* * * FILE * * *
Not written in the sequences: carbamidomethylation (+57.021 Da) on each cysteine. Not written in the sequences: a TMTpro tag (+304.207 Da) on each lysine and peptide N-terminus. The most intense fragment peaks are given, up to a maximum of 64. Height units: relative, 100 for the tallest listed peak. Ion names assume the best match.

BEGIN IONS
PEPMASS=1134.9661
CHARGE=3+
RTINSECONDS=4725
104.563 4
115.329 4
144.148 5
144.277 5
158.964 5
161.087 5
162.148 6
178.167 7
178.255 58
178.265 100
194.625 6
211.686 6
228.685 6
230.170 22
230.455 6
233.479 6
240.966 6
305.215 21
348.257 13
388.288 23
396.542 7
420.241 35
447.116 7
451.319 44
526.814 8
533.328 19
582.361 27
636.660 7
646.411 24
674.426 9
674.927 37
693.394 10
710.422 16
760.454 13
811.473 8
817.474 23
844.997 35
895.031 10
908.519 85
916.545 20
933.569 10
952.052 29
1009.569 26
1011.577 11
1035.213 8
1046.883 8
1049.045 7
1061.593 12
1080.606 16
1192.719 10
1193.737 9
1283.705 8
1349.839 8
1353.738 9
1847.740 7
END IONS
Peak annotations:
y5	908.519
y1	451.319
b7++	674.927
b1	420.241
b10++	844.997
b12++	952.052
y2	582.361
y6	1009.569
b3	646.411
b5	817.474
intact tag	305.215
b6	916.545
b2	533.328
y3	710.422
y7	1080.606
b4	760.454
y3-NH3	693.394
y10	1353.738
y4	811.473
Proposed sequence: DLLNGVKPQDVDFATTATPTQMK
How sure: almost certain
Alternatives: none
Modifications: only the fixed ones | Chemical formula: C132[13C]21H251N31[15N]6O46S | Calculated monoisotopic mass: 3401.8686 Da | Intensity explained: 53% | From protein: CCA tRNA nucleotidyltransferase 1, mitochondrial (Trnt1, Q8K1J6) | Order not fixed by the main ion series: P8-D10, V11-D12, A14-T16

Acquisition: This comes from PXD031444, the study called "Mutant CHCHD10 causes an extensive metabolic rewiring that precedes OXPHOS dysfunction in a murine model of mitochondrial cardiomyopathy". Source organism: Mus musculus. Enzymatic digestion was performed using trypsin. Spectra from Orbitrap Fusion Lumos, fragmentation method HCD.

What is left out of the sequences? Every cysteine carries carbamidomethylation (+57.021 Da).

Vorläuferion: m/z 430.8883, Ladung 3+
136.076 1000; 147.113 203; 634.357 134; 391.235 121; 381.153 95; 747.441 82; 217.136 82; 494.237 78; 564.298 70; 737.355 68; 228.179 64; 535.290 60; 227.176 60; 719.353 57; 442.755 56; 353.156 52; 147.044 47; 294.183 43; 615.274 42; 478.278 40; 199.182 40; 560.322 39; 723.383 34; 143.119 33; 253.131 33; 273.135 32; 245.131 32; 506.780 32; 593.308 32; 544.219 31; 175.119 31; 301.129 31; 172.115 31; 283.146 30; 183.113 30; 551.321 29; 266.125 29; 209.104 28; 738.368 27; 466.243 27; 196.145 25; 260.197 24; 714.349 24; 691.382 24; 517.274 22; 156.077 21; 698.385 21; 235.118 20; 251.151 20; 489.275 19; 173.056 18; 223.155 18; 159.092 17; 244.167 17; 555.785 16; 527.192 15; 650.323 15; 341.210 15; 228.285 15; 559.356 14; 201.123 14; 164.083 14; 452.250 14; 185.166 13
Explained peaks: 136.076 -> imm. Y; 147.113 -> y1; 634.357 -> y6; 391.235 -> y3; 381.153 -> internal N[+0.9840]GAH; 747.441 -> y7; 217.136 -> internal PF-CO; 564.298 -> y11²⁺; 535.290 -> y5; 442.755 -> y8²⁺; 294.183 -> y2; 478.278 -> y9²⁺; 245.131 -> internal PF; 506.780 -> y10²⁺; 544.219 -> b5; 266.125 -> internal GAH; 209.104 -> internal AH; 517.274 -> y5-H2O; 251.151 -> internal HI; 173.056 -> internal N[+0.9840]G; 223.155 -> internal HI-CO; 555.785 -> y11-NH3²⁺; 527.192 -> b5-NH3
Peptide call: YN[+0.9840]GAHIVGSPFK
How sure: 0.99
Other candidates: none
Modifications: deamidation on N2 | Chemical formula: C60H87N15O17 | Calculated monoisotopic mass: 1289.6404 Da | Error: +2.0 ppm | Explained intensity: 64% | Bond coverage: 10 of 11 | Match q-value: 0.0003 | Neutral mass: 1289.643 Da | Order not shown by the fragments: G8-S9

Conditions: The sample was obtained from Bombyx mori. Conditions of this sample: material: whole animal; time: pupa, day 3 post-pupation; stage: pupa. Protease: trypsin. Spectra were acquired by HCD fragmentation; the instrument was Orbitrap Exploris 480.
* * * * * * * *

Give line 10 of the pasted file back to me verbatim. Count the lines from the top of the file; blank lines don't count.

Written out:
158.964 5